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Intensive Aftercare for High-Risk Juveniles: An Assessment

NCJ Number
144018
Date Published
Author(s)
Altschuler, D. M., Ph.D., Armstrong, T. L., Ph.D.
Annotation
This report is concerned with community-based aftercare for juvenile offenders, the parole phase of juvenile corrections after juvenile offenders have been released from secure confinement and may be at high risk for reoffending.
Abstract
When juvenile offenders are released, they enter an already overburdened juvenile aftercare system that has historically been assigned low priority in the competition for scarce resources. Released youth display alarmingly high recidivism rates, recent changes in commitment policies have exacerbated the serious crowding problem already present in many juvenile correctional facilities, and institutionalization has become prohibitively expensive. Responding to these concerns, the Office of Juvenile Justice and Delinquency Prevention designed a project to focus on assessing, developing, and testing intensive community-based aftercare program models for the release of serious juvenile offenders from secure confinement. The project had four stages: (1) assess programs in operation or under development; (2) develop program models and related policies and procedures; (3) transfer the model design, including policies and procedures, into a training and technical assistance package; and (4) implement and test the model in selected jurisdictions. Findings from the first stage of the project are presented that focus on the target population, assessment and classification, goals and objectives, program evaluation, theory-driven interventions and derived principles, program elements, staffing, and service areas. Mail and telephone survey procedures used to assess intensive aftercare for high-risk juveniles are described, as well as site visits. A conceptual framework is presented that can be used to identify and assess promising intensive community- based aftercare supervision programs. Additional information on the model project is appended. References and figures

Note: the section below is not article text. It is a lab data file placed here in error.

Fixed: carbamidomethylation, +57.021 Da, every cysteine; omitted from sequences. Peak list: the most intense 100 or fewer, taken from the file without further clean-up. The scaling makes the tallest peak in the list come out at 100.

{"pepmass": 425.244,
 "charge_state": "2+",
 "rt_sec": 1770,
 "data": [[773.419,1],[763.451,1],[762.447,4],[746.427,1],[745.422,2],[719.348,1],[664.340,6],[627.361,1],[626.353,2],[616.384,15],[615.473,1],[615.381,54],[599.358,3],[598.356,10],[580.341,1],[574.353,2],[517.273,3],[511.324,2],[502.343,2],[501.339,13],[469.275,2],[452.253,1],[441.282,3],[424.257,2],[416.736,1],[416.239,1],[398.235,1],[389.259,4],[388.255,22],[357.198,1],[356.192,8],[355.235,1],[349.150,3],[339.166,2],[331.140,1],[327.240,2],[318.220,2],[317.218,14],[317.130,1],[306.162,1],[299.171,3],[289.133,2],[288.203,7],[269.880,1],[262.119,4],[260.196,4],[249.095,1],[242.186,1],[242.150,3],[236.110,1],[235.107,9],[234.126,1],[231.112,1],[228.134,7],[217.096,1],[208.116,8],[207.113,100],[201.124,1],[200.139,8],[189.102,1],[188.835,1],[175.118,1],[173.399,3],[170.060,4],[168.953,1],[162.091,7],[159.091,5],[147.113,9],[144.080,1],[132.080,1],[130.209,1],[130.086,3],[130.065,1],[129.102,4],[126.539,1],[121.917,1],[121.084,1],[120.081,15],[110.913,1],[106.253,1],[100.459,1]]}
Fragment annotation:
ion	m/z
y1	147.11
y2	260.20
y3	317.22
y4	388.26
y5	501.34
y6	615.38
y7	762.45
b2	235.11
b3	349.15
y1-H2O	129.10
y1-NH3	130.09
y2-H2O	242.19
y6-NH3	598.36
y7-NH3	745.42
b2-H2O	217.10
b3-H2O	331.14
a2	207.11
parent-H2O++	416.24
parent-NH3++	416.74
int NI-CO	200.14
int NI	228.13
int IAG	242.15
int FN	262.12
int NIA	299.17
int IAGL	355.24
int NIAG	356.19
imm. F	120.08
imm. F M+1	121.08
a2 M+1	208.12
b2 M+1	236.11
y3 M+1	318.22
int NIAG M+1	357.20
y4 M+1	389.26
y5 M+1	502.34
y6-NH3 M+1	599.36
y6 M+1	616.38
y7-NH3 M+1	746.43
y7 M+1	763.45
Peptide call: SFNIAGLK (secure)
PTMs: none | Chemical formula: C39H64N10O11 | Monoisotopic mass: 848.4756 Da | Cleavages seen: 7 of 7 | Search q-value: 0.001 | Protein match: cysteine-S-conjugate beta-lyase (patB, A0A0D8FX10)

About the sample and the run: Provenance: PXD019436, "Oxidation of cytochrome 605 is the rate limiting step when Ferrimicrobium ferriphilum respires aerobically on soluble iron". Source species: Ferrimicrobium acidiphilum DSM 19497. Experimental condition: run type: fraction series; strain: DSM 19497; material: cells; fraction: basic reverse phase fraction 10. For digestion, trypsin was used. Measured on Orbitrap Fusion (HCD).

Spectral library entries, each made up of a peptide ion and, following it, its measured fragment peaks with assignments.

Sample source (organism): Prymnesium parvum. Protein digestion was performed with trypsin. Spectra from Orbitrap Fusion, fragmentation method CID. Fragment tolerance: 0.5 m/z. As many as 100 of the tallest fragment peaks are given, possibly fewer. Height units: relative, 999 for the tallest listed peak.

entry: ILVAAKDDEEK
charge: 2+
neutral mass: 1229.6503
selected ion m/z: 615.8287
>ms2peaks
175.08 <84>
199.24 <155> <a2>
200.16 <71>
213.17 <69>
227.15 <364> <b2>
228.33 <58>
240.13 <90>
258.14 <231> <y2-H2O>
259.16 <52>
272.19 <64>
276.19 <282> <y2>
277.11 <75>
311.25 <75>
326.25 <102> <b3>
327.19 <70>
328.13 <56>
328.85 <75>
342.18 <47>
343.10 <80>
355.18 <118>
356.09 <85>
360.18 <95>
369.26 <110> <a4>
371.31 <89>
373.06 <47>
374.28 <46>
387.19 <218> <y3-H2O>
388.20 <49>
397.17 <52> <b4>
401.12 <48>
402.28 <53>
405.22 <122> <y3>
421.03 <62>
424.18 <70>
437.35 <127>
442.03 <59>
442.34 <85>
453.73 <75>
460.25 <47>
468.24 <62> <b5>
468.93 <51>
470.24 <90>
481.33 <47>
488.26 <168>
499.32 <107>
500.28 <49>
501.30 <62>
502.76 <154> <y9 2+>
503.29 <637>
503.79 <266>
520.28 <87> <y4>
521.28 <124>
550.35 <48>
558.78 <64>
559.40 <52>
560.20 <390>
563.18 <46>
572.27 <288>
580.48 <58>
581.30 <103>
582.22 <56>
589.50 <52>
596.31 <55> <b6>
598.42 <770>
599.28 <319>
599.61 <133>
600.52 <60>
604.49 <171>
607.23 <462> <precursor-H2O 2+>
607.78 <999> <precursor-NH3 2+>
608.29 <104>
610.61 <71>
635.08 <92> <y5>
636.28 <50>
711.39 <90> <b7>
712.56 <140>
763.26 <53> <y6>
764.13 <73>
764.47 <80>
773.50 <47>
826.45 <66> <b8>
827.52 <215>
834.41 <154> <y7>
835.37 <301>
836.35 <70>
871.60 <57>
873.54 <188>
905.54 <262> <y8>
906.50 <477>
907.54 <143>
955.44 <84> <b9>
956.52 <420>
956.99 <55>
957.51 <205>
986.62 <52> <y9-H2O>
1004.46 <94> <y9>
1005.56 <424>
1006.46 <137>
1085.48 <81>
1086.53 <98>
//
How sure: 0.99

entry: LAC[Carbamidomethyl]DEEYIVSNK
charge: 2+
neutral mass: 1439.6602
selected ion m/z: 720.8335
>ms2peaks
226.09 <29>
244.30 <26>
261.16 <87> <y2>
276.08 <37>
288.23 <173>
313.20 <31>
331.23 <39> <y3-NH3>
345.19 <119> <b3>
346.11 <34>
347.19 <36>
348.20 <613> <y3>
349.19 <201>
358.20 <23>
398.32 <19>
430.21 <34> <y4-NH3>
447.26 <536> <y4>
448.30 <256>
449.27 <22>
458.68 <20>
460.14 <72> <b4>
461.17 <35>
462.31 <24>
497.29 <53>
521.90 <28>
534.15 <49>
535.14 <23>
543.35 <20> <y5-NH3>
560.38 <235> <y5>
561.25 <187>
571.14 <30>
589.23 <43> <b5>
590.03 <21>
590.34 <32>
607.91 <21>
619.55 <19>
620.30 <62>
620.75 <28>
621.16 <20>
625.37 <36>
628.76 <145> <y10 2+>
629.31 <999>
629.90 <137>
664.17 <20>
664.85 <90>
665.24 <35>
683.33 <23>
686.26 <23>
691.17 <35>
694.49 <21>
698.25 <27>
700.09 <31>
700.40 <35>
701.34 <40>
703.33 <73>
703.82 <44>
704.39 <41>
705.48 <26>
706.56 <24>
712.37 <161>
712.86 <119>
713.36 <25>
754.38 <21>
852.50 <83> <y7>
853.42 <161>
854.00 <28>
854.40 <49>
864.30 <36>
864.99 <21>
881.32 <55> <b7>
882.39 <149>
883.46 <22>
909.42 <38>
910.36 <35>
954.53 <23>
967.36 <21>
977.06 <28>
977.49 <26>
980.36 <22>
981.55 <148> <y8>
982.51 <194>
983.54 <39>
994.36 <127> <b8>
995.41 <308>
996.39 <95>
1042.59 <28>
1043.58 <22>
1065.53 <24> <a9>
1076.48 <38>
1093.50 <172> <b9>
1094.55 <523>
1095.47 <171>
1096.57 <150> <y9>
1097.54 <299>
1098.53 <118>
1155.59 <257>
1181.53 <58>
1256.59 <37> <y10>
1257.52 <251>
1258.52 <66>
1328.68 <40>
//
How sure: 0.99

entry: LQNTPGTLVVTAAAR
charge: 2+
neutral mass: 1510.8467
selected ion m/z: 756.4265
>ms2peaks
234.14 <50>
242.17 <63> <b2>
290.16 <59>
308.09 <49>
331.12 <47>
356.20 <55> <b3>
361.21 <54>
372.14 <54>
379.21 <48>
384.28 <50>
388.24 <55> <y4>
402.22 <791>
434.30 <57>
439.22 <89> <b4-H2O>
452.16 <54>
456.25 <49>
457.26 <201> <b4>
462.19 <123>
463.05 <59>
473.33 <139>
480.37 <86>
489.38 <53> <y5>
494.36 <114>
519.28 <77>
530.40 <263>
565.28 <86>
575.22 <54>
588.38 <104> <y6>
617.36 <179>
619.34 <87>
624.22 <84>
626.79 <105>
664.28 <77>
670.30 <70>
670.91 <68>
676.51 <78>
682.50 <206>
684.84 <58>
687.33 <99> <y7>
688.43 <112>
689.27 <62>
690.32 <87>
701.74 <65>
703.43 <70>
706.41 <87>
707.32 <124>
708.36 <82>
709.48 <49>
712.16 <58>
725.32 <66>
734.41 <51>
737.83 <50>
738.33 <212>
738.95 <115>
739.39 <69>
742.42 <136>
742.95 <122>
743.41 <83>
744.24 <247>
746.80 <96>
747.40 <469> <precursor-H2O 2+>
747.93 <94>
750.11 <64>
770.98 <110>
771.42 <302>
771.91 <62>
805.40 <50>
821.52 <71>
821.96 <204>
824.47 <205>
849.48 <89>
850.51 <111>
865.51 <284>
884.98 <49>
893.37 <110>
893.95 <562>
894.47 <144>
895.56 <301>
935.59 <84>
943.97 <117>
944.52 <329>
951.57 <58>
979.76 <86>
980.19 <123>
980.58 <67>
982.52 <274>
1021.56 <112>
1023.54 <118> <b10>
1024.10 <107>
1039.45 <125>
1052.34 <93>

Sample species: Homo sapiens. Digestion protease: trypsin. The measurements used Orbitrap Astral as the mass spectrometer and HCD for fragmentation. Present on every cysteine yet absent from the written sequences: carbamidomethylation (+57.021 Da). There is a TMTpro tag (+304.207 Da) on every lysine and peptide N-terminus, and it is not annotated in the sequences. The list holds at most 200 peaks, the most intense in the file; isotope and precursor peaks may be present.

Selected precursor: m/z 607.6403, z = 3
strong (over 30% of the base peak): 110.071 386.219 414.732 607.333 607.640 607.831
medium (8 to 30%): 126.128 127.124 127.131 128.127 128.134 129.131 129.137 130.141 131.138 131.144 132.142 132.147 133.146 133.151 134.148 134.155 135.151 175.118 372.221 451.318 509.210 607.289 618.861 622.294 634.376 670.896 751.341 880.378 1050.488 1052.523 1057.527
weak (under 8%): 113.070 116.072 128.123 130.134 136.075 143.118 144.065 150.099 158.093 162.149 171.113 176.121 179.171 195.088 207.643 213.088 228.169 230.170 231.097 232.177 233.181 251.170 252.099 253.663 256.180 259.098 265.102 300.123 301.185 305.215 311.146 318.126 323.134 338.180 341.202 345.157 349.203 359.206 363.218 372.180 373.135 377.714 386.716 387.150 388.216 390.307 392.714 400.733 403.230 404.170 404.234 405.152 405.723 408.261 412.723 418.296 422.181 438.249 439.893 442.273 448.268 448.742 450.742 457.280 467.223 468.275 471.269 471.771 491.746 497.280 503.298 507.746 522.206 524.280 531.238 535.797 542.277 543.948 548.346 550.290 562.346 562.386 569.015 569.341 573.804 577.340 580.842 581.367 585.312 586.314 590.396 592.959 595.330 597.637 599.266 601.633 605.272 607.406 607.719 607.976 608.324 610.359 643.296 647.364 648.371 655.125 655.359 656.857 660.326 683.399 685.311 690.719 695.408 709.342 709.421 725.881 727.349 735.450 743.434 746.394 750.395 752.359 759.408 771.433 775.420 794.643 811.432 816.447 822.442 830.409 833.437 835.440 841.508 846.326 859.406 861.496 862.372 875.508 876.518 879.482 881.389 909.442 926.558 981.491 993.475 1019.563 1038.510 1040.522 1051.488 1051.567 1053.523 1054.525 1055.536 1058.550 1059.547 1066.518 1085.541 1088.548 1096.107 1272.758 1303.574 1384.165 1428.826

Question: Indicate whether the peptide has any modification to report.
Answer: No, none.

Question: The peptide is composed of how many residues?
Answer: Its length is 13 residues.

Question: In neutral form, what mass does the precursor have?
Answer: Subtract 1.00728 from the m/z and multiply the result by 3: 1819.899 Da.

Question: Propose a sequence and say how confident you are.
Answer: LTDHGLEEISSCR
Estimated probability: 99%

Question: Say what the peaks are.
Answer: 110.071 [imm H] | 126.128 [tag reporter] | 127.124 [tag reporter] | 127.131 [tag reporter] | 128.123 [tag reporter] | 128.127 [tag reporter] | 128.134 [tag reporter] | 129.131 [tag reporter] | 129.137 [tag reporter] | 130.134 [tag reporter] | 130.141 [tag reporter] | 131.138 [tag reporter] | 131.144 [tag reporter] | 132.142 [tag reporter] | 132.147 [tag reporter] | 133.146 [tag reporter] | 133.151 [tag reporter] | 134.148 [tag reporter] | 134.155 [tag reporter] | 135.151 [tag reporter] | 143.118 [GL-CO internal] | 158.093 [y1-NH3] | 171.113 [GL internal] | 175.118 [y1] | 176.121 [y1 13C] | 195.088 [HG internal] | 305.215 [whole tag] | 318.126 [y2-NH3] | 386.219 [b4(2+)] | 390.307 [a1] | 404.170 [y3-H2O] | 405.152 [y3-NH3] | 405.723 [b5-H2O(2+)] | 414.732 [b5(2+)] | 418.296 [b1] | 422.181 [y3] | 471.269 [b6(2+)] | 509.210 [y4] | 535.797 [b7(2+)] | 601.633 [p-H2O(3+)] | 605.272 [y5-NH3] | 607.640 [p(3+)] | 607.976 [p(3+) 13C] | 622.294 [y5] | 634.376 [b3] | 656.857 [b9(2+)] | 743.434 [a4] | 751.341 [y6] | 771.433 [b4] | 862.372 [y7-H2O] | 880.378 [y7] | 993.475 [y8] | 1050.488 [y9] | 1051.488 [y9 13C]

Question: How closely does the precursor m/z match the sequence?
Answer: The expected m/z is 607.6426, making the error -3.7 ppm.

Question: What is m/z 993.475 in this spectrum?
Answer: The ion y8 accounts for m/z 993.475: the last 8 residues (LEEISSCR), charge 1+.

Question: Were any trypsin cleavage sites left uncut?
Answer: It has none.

Date Created: August 13, 2014